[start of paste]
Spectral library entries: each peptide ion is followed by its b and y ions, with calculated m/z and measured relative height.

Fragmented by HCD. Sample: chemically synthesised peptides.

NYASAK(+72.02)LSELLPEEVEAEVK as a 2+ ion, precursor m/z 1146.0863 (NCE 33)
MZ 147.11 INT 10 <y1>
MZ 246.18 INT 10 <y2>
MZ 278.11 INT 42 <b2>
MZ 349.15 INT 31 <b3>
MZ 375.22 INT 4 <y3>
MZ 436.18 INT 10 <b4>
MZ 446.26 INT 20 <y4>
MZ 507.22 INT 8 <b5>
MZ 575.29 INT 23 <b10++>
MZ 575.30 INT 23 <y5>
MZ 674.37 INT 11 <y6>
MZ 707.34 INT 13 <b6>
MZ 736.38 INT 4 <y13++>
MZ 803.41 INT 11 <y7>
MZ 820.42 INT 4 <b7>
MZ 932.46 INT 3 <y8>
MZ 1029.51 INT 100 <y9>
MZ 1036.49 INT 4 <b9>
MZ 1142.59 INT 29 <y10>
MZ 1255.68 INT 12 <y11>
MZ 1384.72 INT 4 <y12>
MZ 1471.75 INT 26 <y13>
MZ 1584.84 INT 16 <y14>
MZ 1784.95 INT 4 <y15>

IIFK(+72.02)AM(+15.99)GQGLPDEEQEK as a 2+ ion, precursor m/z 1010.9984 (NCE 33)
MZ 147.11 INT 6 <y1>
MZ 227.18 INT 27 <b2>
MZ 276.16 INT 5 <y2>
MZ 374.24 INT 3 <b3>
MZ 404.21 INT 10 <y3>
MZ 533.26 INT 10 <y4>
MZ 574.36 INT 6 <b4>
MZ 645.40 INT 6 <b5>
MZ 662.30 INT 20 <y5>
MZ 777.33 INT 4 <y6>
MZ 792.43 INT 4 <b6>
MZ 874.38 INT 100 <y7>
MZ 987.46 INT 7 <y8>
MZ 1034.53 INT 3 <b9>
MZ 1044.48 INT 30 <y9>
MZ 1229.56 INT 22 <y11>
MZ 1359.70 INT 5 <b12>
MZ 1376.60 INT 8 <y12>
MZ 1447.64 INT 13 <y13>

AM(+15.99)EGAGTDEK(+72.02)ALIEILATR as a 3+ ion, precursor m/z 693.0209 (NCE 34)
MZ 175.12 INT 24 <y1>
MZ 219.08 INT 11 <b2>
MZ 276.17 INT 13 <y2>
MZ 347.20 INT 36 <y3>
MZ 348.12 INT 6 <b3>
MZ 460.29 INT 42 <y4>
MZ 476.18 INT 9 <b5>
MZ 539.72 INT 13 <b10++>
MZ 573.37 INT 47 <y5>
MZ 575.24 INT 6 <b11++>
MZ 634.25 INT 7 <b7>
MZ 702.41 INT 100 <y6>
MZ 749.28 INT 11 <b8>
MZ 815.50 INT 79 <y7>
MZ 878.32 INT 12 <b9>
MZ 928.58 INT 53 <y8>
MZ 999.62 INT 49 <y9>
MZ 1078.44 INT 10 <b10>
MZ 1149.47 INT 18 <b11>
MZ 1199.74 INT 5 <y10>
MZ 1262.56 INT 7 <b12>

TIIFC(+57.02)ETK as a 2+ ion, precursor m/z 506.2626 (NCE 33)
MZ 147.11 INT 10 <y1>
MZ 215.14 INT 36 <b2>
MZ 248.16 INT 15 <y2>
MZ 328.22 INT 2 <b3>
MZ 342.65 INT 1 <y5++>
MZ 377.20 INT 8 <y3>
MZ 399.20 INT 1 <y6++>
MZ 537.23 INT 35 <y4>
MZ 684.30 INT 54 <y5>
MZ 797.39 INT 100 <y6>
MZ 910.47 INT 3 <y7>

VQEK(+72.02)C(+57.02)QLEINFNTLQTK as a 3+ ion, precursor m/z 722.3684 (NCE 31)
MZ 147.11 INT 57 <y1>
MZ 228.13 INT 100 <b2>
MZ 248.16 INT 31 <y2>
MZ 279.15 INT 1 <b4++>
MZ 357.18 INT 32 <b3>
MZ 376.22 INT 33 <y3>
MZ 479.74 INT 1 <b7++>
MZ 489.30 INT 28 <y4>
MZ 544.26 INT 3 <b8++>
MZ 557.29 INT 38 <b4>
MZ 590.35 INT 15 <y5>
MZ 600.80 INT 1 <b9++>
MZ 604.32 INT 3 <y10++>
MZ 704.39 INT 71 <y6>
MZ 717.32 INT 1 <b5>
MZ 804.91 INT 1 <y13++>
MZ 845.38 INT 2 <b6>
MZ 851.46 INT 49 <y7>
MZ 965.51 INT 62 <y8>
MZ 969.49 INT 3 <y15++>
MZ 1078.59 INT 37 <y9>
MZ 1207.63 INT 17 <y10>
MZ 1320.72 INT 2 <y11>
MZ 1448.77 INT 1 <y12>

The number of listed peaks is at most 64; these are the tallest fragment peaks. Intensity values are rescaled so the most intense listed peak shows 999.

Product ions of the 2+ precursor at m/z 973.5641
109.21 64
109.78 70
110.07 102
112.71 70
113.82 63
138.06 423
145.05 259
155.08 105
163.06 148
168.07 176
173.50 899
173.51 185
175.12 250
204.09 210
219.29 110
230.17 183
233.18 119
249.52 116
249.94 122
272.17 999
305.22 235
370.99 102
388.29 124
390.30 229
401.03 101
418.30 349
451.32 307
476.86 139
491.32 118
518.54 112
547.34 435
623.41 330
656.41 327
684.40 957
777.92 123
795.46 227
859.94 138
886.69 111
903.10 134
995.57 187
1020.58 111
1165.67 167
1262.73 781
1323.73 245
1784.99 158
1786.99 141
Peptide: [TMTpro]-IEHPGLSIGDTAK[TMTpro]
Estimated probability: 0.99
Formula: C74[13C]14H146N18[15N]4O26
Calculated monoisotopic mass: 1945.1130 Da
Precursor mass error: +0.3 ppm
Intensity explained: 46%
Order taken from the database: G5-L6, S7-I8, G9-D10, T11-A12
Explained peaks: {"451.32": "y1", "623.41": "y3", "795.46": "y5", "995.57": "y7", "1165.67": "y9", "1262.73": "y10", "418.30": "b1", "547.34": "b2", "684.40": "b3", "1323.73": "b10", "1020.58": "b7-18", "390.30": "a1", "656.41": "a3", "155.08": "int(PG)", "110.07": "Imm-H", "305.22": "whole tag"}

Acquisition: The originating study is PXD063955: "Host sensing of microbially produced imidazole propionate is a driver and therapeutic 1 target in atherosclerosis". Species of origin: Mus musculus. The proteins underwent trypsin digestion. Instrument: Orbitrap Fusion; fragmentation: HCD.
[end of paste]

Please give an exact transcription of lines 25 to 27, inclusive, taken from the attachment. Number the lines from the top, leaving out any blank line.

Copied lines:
MZ 1471.75 INT 26 <y13>
MZ 1584.84 INT 16 <y14>
MZ 1784.95 INT 4 <y15>